The samples may be coupled to the acoustic energy source by a liquid, semi-solid or solid medium. For example, the acoustic transducer may be placed in a tray surrounded by a fluid with a high transmissivity for the acoustic energy, and the semi-solid or solid layer may be placed between the fluid and the sample to prevent direct contact between the sample and the fluid. The semi-solid or solid layer may be made of silicone gel, elastomeric polyurethane, thermoplastic elastomer and the like, and may also have an additional cover layer to further protect the sample from contamination. Pressure may be applied to the sample or to the medium transmitting the acoustic energy, for example, by pressurizing the fluid, to improve acoustic coupling between the acoustic energy source and the sample.
Exemplary applications of the systems of the present invention are in the pharmaceutical industry where acoustic energy can be used to ensure that samples of chemical compounds or biological samples are in a substantially homogeneous solution or substantially uniform suspension prior to further chemical or biological testing. Further applications of the systems of the present invention are in the biotechnology industry where acoustic energy can be used to facilitate reactions involving nucleic acid hybridization, ligand-receptor binding, enzyme reaction, and the like. Further applications of the systems of the present inventions are in the diagnostic industry where acoustic energy can be used to facilitate reactions involving nucleic acid hybridization, ligand-receptor binding, enzyme reactions, and the like. Further features and advantages of the invention will be apparent from the following description of illustrative embodiments.
These and other features and advantages of the invention will be more fully understood by the following illustrative description with reference to the appended drawings, in which like elements are labeled with like reference designations and which may not be to scale.
The invention, in various embodiments, provides systems, methods and devices for focused acoustic treatment of samples, and more particularly for controlled automated acoustic treatment of samples contained in vials or in wells of sample trays, such as micro-titer plates, for subsequent automated processing and/or assays.
The term “acoustic energy” used herein refers to acoustic energy, acoustic waves, acoustic pulses, including forms of ultrasonic energy and/or shock waves. As used herein, acoustic energy refers to the focused, high frequency (e.g., typically 100 kHz-100 MHz; greater than 500 kHz; greater than or approximately equal to 1 MHz; etc.), short wavelength (e.g., approximately 1.5 mm at a frequency of 1 MHz in water) acoustic energy. In contrast to the acoustic energy used in the methods of the present invention, sonication is generally used in the art to refer to the application of unfocused, relatively low frequency (typically 15-20 kHz), long wavelength (7-10 cm) energy used for material conditioning and/or processing.
Sample trays, micro-titer plates, and micro-well plates refer to plates having one or more wells in which individual samples can be deposited. These wells can be arranged in the form of a regular or irregular array.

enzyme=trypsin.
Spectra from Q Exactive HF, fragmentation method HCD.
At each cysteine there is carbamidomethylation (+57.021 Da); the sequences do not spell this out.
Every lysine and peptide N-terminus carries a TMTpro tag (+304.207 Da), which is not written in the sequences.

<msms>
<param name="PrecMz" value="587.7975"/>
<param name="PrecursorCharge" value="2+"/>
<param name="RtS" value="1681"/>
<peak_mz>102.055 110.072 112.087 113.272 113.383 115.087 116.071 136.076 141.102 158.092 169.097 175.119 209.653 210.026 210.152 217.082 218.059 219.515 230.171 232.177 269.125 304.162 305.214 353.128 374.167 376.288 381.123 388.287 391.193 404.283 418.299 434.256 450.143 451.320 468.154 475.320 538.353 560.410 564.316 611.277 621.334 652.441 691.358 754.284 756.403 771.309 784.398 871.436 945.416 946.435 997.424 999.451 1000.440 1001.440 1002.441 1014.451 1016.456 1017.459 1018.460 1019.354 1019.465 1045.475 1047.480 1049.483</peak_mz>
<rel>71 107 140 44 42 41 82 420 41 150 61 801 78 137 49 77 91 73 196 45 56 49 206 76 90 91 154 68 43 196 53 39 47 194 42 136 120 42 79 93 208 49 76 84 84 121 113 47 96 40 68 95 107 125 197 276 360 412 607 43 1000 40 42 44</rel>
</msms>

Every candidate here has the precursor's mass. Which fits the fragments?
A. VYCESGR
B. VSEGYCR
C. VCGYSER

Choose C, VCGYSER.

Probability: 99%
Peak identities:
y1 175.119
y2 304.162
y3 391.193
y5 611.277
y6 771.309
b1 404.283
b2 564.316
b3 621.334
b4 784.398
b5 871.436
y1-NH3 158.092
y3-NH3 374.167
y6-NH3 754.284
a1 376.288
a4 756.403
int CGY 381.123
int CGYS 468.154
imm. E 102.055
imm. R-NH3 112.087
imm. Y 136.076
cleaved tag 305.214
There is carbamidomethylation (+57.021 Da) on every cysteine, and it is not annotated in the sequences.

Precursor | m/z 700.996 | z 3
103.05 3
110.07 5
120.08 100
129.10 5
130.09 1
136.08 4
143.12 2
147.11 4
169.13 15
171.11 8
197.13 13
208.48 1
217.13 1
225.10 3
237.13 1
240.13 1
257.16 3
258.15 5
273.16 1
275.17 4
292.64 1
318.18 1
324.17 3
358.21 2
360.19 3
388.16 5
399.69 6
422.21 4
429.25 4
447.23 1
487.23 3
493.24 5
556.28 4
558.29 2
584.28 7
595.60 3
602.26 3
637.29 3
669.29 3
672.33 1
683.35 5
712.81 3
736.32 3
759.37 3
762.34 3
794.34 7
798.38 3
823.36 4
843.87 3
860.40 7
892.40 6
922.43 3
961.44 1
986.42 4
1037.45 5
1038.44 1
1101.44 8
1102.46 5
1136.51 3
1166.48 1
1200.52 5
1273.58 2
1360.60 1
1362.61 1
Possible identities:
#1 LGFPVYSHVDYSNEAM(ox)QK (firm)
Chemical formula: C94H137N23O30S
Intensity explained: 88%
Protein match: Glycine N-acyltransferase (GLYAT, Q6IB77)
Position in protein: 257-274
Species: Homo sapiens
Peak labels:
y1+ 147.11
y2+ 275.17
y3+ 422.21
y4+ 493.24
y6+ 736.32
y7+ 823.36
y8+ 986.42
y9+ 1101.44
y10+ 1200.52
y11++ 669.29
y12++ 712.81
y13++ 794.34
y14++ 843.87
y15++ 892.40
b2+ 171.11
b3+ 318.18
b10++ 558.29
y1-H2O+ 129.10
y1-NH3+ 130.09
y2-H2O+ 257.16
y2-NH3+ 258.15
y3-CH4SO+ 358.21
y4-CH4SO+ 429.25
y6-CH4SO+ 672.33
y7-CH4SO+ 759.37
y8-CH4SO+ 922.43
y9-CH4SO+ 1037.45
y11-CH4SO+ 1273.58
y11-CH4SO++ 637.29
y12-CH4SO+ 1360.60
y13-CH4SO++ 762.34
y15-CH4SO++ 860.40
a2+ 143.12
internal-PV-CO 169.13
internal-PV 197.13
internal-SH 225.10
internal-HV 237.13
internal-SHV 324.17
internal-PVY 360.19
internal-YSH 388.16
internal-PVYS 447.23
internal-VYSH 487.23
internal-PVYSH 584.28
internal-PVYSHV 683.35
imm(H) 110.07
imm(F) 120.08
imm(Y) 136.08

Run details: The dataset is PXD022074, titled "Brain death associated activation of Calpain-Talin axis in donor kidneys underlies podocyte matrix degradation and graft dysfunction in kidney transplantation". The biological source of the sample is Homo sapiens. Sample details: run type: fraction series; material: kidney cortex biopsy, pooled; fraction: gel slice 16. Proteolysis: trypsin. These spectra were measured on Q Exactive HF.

Sensors can be used prior to, during, or after the acoustic treatment to analyze the samples, for example, by measuring responses to electromagnetic stimulation, such as optical spectroscopy, energy dispersion, scattering absorption, and/or fluorescence emission. Other measurable variables can include electromagnetic properties, such as electrical conductivity, capacitance or inductivity, as well as other physical parameters, such as sample uniformity, pattern analysis, and progression of uniformity across the samples or assemblies of samples, such as samples in the wells of micro-titer plates.
The use of acoustic mixing provides particular advantages for multiple samples arranged in an array, such as a micro-titer plate. This is particularly true when the sample and an analytical agent have different densities because in small-size containers or vessels, such as 384 or 1536 well plates, little mixing occurs when a low density fluid (e.g., with a density of approximately 1 g/cm3) is layered over a higher-density reagent mixture. The location of the applied acoustic energy can be varied during treatment, e.g., stepped or dithered, and progress of the intermixing can be measured in situ. This is especially beneficial for removing bubbles from small volumes of fluid wherein surface tension effects are more significant than gravitational effects, or to lower the bubble content of fluids for reaction and/or analysis in volumes which are too low for turbulent mixing. Very small fluid volumes, as in high-density micro-titer plates (e.g., 1,536 wells per plate with 4 microliters per well), are not effectively mixed by shaking or vortexing. Acoustic treatment causes mixing in these small volumes by direct acoustic effects such as the action of acoustic pressure gradients on the fluid or by secondary effects such as the shear stresses induced by acoustically driven cavitation in the fluid.